Posts tagged "global studies"
January 9, 2013
The Regents exam that high school students are most likely to fail will not be scored under a new system designed to curb score inflation.
In recent years, exams across the city received a disproportionate number of 65s, suggesting that teachers might be bumping up the scores of students on the verge of passing, sometimes illicitly. Aiming to reduce incentives to pad scores, the Department of Education last year began rolling out a system in which teachers are not permitted to grade exams taken by students in their school.
This month, all exams for all schools were supposed to be scored under the model. But when the department put out a call for teachers to grade the global history exam, only about 1,000 signed up, officials said. That meant the department was short at least 700 teachers to ensure that all global history exams could be graded on time.
The shortfall means the department’s shift to distributed scoring will be incomplete when students take exams later this month. (more…)
September 12, 2011
To Joseph O’Brien, principal of Brooklyn’s School for Global Studies, there is no clearer indication of how new federal funds have led to higher achievement than Room 326.
The classroom-turned-computer lab, outfitted with 35 Apple computers purchased last winter, is being used by students to recover credits toward graduation and study languages online, and by parents who lack Internet access at home. In addition to two laptop carts and new smartboards for a dozen classrooms, the lab replaces the school’s once-meager technology offerings, which included aging classroom computers hampered by viruses and two broken smartboards.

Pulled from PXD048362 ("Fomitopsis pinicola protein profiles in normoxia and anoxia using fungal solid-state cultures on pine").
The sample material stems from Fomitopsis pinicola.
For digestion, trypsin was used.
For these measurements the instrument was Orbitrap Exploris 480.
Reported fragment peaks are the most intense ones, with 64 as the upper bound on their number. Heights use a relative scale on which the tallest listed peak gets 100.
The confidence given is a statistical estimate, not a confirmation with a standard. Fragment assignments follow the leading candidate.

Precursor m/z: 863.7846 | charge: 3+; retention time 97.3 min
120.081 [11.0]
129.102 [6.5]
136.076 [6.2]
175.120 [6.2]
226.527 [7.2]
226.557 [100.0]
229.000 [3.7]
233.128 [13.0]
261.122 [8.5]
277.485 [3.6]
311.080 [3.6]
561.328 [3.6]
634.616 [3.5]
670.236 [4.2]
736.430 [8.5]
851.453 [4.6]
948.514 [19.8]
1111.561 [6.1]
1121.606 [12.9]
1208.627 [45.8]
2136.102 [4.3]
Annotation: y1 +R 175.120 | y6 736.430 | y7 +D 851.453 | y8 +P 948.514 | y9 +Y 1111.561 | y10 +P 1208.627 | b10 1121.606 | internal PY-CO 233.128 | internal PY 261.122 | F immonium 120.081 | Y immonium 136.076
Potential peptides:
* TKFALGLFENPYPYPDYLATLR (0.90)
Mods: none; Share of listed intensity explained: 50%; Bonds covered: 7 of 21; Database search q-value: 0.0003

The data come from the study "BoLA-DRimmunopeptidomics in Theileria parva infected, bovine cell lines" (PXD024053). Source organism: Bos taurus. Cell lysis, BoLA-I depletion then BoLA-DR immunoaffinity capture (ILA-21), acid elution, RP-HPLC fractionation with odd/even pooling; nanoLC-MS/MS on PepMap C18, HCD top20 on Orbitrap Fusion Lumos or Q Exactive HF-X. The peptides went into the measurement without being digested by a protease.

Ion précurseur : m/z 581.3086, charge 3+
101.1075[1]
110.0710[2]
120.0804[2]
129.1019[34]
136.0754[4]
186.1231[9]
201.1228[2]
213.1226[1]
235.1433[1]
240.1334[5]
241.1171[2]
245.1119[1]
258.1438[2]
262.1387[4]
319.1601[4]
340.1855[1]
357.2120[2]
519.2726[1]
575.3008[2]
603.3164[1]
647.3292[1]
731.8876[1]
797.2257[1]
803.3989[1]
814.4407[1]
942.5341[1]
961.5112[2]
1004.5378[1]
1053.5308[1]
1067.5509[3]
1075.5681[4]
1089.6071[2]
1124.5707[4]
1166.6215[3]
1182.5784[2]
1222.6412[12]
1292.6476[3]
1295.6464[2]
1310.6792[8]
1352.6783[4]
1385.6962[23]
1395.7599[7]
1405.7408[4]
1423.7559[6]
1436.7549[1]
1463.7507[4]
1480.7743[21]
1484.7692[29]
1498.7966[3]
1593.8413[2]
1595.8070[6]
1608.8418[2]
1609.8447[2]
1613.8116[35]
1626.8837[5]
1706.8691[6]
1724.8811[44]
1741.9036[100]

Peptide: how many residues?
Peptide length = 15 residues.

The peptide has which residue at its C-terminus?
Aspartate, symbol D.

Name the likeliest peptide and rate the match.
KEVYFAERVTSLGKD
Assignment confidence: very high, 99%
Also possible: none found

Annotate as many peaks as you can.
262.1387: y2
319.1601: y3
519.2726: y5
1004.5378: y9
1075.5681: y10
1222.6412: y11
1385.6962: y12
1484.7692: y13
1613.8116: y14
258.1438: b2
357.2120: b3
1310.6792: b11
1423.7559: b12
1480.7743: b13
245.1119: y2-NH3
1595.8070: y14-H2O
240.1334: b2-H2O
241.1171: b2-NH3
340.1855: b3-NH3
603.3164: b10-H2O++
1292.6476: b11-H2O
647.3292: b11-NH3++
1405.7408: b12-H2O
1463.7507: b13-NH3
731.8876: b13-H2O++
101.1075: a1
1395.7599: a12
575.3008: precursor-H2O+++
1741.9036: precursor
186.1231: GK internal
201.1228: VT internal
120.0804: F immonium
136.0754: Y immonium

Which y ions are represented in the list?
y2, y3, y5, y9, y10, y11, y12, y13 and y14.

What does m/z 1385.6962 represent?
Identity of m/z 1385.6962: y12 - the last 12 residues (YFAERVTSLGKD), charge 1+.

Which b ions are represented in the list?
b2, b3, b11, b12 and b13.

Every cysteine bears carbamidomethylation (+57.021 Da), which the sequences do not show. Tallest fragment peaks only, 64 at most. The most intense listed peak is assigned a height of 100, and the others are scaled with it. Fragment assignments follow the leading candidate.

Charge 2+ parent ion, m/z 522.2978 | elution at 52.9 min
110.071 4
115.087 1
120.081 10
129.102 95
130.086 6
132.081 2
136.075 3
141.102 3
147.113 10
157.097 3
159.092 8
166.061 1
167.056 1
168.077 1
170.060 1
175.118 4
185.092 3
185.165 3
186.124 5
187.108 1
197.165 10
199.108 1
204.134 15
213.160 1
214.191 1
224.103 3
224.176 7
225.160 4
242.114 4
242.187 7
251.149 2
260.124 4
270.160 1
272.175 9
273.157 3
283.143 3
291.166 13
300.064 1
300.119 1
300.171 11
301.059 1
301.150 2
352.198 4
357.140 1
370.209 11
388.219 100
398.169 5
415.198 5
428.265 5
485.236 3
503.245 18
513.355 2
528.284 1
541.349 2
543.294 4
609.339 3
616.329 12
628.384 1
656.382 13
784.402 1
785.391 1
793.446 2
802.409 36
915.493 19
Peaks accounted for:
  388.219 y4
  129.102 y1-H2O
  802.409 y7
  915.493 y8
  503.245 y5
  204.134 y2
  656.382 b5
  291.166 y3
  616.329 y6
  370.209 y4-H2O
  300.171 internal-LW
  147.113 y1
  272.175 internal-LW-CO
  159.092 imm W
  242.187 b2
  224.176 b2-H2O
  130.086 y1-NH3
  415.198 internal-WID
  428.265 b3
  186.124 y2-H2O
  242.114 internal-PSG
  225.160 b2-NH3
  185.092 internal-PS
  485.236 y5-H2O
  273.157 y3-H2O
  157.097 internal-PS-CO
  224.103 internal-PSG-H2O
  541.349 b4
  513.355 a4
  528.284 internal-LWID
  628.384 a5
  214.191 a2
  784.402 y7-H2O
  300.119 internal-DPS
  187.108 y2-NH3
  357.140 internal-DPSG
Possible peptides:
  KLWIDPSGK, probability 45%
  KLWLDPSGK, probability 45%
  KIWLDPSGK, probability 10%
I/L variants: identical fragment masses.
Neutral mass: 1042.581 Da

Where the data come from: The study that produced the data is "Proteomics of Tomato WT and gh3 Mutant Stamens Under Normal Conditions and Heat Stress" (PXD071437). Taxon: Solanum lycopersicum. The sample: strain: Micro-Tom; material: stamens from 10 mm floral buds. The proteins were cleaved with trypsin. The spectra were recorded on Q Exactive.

“For the first time, our students were able to have a dedicated room where they could use the computer on their own time, whether after school or on their lunch hour, with staffed personnel,” he said.
Tasked with raising the school’s graduation rate when the Department of Education appointed him to run Global Studies last year, O’Brien sees the new lab as a main tool. He paid for the lab with $170,000 of the $890,000 in federal School Improvement Grants awarded to Global Studies because it landed on the state’s list of lowest-performing schools last year—requiring the city to overhaul it.
For Global Studies and 10 other schools on the list, the city chose “transformation,” meaning they would receive new principals and nearly $2 million in School Improvement Grants over three years to buy extra supplies and support. The city is starting to overhaul another 33 schools this year under three improvement models.
As the 6th through 12th-grade school enters its second year of transformation — bringing it a second infusion of cash — O’Brien said change is already being felt.
“We are no longer the school that we once were,” he said. “This school is really becoming an oasis of learning.”
Now he just has to convince families that that’s true. (more…)
May 7, 2010
If the past is any guide, Israel could be the next foreign country to import New York City-style school reforms.
Chancellor Joel Klein is leaving Saturday night for a two-day trip to Israel, during which he will argue that education reform is both possible and necessary at a day-long education conference hosted by Jerusalem mayor Nir Barkat.
The last country Klein visited in his capacity as chancellor, Australia in 2008, adopted a New York City-style school grading system shortly afterward. Klein also visited the United Kingdom shortly before its education minister announced plans to adopt a similar school grading system, according to Department of Education spokeswoman Ann Forte.
Klein’s reforms already have some fans in Israel. During his keynote speech Sunday night, titled “It Must Be Done,” Klein will appear alongside Shay Piron, a rabbi who heads an advocacy group that is promoting major changes to Israel’s schools. Among Hakol Chinuch’s goals are closing achievement gaps among different groups of students, linking schools’ funding to their students’ socioeconomic status, and empowering principals.
Klein’s trip, which New York City is not paying for, begins tomorrow night and will end early Tuesday morning, Forte said.